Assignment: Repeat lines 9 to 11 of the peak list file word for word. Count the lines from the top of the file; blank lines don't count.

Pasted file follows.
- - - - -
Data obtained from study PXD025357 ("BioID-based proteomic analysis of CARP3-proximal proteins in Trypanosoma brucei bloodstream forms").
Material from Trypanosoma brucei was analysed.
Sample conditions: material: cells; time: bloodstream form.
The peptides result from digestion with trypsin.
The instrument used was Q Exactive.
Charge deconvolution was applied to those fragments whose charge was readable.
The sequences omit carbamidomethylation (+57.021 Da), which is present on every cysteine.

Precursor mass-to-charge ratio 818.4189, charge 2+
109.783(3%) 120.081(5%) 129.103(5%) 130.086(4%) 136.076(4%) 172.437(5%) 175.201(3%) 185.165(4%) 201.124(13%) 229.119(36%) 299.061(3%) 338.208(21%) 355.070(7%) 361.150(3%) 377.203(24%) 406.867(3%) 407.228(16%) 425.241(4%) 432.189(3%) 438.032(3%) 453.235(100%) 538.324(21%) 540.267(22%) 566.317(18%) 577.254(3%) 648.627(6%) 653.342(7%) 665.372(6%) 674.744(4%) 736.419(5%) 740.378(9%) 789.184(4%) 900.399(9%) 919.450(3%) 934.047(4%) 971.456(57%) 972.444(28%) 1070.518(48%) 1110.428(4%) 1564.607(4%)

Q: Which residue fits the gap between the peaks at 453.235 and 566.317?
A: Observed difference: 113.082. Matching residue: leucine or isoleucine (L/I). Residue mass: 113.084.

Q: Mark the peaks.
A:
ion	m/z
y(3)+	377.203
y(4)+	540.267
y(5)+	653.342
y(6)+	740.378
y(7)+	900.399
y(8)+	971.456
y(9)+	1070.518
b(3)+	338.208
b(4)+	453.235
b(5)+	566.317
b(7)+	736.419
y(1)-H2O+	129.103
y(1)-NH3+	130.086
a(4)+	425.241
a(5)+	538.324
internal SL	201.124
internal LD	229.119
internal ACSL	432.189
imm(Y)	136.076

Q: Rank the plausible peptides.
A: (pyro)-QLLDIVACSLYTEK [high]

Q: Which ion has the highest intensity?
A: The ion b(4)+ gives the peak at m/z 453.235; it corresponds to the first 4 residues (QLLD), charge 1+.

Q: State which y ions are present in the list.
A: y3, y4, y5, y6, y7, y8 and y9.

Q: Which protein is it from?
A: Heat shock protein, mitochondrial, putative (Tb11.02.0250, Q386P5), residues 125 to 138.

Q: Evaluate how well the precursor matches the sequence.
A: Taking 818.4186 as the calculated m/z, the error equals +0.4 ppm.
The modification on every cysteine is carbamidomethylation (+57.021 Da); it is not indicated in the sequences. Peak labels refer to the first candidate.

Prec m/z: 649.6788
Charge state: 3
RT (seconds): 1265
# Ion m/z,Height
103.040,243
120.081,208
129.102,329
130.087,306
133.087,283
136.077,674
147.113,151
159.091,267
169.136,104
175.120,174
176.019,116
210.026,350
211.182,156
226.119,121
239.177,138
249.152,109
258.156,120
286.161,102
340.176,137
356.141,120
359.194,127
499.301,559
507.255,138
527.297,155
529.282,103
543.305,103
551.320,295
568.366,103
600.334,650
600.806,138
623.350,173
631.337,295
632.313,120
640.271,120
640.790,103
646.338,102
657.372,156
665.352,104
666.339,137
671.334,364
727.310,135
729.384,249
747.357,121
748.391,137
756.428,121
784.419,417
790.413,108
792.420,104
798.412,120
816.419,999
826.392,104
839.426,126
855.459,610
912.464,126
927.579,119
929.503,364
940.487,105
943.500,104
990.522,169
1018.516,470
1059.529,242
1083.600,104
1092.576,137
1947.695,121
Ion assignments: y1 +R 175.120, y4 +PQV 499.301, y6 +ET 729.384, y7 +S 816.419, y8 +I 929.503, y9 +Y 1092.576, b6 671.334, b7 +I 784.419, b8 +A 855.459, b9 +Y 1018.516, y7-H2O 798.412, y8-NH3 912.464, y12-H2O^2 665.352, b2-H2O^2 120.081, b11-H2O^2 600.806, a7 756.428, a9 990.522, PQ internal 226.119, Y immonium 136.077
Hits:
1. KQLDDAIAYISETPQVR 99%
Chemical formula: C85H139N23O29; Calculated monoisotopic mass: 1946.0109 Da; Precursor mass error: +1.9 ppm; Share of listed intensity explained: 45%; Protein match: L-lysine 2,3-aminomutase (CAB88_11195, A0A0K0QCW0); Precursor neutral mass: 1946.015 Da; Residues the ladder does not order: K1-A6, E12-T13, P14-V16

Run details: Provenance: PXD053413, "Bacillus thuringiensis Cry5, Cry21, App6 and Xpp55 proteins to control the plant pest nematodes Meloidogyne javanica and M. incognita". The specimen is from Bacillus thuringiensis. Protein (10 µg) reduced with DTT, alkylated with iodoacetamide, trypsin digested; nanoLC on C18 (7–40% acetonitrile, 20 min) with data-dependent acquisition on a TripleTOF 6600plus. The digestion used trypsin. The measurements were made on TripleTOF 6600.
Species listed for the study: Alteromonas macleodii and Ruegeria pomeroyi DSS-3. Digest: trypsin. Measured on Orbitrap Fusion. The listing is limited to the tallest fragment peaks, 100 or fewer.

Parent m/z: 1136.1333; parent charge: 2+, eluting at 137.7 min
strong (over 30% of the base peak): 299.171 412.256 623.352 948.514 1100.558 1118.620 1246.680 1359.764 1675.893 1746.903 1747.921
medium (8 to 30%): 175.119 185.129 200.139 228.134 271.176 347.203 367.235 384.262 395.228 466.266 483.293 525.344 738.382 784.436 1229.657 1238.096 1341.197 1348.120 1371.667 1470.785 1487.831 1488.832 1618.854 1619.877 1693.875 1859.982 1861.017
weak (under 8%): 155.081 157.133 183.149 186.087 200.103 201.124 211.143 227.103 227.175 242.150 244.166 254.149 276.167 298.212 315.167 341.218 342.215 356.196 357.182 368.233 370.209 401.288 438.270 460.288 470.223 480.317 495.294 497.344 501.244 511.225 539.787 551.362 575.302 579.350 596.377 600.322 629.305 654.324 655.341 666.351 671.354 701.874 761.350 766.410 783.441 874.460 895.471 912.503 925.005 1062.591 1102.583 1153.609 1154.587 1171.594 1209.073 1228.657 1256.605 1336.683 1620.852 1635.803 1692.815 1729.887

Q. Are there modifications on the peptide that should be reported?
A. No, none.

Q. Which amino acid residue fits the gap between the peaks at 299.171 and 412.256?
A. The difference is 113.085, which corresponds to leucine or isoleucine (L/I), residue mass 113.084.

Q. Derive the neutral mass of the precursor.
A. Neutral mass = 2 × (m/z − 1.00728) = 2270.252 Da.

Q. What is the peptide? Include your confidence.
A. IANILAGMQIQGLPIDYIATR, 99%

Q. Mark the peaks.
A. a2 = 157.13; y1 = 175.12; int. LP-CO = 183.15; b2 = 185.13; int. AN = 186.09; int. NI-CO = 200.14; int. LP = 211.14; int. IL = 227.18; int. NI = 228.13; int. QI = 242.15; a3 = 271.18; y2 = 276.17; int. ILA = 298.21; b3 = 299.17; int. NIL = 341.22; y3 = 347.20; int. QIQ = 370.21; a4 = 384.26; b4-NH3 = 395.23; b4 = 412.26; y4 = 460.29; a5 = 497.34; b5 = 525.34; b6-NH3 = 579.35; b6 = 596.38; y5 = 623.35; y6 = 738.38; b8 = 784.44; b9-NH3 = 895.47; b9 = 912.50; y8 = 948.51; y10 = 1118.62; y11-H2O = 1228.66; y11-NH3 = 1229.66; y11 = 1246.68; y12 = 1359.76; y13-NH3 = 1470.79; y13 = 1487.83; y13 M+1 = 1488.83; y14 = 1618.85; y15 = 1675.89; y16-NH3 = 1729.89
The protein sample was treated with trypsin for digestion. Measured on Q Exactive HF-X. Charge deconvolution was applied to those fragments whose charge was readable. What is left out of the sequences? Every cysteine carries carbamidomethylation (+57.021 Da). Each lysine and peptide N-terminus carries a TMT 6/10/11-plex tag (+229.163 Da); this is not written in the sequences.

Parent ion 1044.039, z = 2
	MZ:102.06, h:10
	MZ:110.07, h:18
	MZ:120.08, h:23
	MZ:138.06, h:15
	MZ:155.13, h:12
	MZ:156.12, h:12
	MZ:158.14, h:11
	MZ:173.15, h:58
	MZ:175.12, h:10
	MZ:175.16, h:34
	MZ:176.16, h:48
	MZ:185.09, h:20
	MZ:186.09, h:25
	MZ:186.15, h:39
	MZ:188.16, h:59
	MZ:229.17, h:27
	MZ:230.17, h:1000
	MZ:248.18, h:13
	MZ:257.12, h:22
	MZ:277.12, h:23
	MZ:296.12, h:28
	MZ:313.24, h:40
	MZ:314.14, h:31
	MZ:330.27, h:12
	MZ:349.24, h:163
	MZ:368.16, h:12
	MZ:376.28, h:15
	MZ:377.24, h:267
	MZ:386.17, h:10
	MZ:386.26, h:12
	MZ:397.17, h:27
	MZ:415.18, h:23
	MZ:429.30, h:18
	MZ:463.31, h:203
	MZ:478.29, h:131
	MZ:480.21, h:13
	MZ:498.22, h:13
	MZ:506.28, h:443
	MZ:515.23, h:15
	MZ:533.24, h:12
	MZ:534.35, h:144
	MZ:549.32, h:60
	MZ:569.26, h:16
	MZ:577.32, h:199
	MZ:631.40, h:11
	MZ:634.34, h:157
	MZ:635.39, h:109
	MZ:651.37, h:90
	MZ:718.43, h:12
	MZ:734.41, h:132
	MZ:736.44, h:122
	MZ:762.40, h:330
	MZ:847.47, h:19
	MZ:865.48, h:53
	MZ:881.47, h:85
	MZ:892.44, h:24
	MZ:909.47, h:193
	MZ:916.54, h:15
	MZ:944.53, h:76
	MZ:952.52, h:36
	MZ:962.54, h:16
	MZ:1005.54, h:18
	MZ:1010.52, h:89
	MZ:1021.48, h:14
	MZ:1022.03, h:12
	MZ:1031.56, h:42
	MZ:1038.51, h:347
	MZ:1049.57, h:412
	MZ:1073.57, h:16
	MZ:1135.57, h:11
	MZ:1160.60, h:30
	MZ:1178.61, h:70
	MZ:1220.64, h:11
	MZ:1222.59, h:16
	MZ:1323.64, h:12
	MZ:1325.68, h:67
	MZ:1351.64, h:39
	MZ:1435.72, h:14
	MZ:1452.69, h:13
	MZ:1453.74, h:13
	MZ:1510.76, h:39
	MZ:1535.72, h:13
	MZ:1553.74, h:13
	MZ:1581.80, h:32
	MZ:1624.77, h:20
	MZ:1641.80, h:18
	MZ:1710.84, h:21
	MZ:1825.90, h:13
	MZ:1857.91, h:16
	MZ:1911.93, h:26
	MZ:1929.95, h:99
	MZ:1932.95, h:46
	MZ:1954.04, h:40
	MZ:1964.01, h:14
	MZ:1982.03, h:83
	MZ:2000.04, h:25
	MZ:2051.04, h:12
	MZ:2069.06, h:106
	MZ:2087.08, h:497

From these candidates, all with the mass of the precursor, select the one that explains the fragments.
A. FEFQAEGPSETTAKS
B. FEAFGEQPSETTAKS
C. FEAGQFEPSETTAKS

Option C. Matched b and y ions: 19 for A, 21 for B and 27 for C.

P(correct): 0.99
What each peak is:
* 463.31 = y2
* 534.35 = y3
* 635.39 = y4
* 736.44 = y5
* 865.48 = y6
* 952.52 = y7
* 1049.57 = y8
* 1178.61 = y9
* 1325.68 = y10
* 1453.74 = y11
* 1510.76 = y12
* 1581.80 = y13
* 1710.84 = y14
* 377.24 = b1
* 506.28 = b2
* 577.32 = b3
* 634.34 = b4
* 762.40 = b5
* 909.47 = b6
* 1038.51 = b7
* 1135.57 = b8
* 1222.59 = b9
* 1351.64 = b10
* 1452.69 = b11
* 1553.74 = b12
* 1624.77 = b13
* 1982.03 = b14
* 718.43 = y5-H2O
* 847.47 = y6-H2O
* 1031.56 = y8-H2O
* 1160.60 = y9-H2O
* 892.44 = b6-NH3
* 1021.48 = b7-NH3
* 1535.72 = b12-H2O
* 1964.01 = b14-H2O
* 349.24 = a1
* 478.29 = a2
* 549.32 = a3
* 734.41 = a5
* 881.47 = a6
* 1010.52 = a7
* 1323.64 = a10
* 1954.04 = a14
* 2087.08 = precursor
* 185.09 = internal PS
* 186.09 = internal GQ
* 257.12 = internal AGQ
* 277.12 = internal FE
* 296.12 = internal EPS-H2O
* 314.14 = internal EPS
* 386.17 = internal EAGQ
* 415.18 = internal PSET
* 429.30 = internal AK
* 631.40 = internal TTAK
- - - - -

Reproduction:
109.783(3%) 120.081(5%) 129.103(5%) 130.086(4%) 136.076(4%) 172.437(5%) 175.201(3%) 185.165(4%) 201.124(13%) 229.119(36%) 299.061(3%) 338.208(21%) 355.070(7%) 361.150(3%) 377.203(24%) 406.867(3%) 407.228(16%) 425.241(4%) 432.189(3%) 438.032(3%) 453.235(100%) 538.324(21%) 540.267(22%) 566.317(18%) 577.254(3%) 648.627(6%) 653.342(7%) 665.372(6%) 674.744(4%) 736.419(5%) 740.378(9%) 789.184(4%) 900.399(9%) 919.450(3%) 934.047(4%) 971.456(57%) 972.444(28%) 1070.518(48%) 1110.428(4%) 1564.607(4%)

Q: Which residue fits the gap between the peaks at 453.235 and 566.317?
A: Observed difference: 113.082. Matching residue: leucine or isoleucine (L/I). Residue mass: 113.084.